Friday, December 27, 2013

Piranha Frenzy or just Media Frenzy?

Piranhas did not "attack" 70+ people in Argentina on Christmas day in a feeding frenzy; the only frenzy here is the news medias desire to report this story (ABC, Fox, Discovery, BBC, etc. have all reported it). From what I can gather, several people, one a young girl, were bitten in the Parana River near Rosario, Argentina. Some people may have lost parts of (and perhaps entire) digits according to some of the reports. The Parana River does have piranhas but none at the scene said it was piranhas, but rather ‘palometas.’ Piranhas in a feeding frenzy can consume animals as large as humans in seconds, but they are very picky about their food source and reports of human attacks are few (see paper here). Most people who lose a finger to a piranha have lost it after mishandling it on a hook or in a net out of the water. Piranhas in a frenzy will take off more than your finger tip. Several news agencies report the fishes are “palometas’ and show images or mention a common species of jack; however, all jacks are marine so they wouldn’t be in the freshwaters of the Parana River. Pygocentrus palometa was described as a Venezuelan piranha species that is likely not a valid species (see Catalog of Fishes), and not known from Argentina. My guess is a few people were bitten by other biting tetras common to the area (Hoplias?); these bites may have scared lots of other people out of the water.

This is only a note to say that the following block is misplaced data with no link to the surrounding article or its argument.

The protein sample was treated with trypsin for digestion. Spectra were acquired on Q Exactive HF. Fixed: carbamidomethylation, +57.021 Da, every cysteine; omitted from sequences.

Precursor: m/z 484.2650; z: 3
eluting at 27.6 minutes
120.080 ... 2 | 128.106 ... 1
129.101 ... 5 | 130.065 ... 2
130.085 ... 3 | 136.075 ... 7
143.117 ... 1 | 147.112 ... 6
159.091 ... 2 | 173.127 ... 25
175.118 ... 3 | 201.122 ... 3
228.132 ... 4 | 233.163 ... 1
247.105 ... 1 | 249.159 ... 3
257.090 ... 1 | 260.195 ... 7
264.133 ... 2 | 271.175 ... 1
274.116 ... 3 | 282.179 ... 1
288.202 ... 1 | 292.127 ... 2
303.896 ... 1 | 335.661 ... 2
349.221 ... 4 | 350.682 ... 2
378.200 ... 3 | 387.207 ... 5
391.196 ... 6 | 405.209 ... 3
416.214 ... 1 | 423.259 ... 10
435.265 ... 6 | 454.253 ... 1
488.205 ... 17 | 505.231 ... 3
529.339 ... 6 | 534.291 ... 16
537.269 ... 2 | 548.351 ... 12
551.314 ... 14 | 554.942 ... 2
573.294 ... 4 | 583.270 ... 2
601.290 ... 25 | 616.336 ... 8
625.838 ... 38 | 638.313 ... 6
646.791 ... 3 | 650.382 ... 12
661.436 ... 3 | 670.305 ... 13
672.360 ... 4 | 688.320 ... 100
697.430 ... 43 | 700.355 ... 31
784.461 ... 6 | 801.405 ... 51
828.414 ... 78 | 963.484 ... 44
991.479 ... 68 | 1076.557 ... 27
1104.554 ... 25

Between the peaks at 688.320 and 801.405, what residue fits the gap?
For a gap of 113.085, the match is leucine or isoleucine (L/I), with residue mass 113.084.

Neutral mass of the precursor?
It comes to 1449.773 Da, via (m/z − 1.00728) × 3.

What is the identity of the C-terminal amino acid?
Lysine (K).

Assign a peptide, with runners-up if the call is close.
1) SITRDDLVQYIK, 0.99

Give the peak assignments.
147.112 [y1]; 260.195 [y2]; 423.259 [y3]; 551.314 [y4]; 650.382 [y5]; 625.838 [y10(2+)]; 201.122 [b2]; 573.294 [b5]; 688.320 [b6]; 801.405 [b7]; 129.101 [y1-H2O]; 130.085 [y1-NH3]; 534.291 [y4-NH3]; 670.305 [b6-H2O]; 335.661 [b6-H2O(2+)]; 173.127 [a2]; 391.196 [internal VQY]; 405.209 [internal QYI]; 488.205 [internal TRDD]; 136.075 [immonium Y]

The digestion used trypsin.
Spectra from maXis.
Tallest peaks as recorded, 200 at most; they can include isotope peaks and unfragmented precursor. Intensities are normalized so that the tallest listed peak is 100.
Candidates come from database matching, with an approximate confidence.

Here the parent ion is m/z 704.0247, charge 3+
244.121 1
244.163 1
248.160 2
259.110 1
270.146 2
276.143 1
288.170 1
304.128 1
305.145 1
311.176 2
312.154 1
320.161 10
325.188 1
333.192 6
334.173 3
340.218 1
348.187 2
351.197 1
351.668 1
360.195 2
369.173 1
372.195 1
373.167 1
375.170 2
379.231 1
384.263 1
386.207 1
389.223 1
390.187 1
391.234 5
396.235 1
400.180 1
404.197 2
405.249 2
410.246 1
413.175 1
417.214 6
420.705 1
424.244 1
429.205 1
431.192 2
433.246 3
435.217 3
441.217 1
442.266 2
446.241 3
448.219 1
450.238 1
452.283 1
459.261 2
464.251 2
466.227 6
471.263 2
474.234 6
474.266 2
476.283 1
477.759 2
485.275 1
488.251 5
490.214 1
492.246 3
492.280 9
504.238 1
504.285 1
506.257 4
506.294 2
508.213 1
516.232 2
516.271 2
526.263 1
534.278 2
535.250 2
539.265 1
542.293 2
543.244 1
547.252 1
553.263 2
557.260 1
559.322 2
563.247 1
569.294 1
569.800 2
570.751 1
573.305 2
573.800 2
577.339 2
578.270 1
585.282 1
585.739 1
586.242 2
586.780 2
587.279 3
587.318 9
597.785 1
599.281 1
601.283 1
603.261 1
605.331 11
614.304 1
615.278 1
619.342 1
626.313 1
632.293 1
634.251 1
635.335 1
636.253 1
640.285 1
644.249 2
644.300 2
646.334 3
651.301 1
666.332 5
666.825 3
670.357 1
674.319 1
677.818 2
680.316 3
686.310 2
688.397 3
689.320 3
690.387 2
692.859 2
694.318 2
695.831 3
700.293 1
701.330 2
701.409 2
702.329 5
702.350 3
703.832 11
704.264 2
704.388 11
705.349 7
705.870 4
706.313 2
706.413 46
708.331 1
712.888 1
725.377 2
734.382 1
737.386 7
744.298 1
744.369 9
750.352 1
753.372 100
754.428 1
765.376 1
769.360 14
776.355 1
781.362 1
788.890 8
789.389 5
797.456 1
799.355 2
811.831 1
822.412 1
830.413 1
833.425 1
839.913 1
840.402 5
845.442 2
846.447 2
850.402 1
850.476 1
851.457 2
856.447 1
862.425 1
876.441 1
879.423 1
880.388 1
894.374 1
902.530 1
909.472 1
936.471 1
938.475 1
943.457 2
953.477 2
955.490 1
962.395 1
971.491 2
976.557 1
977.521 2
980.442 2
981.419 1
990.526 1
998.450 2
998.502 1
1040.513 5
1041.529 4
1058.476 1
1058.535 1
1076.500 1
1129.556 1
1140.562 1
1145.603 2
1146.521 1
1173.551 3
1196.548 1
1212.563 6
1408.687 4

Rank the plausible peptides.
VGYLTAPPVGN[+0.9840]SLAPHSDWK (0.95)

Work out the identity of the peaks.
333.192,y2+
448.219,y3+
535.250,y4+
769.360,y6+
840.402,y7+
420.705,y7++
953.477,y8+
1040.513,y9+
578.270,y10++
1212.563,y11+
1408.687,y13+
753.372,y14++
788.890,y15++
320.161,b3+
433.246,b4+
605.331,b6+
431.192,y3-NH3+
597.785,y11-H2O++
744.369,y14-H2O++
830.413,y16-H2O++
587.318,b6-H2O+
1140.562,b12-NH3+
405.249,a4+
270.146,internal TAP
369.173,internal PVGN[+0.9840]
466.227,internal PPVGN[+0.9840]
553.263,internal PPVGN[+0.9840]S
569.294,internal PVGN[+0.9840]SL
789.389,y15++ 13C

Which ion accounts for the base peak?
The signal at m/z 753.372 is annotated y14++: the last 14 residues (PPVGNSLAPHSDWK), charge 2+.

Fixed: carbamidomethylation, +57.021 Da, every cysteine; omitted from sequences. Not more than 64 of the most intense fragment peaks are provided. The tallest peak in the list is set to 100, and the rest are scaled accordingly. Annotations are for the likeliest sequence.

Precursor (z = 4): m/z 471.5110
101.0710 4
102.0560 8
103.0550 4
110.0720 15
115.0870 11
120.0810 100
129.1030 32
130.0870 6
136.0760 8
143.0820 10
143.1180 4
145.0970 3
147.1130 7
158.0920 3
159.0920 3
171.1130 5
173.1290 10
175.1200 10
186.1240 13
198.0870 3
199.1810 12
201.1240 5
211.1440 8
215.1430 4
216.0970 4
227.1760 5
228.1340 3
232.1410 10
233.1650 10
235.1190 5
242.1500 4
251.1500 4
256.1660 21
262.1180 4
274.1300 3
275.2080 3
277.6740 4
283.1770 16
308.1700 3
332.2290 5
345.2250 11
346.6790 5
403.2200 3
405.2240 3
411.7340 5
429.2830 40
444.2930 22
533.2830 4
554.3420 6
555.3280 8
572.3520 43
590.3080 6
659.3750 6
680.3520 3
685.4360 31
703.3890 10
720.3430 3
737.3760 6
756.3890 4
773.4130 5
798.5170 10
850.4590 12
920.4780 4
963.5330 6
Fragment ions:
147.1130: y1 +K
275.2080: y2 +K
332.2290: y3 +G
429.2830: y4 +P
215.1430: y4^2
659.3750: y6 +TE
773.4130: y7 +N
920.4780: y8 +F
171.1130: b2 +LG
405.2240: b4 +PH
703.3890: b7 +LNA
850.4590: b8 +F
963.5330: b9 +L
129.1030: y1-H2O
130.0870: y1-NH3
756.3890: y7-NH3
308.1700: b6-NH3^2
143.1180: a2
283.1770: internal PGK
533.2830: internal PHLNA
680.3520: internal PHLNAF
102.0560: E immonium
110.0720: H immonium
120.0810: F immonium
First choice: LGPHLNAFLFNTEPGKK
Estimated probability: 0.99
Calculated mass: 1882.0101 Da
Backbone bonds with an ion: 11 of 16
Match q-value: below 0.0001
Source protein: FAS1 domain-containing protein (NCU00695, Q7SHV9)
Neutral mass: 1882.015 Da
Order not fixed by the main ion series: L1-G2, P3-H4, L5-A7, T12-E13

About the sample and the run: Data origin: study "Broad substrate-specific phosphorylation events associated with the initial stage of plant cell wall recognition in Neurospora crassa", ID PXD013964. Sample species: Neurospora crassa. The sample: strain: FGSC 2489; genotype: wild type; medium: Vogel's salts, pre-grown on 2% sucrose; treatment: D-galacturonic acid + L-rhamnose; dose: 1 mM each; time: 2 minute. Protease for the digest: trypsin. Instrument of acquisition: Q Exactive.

[UPDATE: I do think these were piranha bites now, having talked to some fellow ichthyologists. These were probably defensive bites from one of the local species they call palometas - Serrasalmus maculatus, S. spilopleura, or Pygocentrus nattereri]

Piranha 3D is a great movie, but it is not real.

Given the high temperatures of the day perhaps more people were bathing than usual and if the area is dammed, as much of the Parana is, the fish may have felt trapped, especially if breeding. These fishes were likely biting as a defense from the many people in the crowded water. If piranhas want to eat something, they will do so quite thoroughly, they won't peck. They will bite to protect themselves and that is not what I would call an "attack."

How this became an international media story is another mystery, but the name of the river likely caused some to guess that piranhas were the culprits. That, and some good pics of people with bloody toes.

Unfortunately, it does sound like some people were hurt, I hope they recover quickly. However, the news media should be accountable for the many errors in this sensationalized story.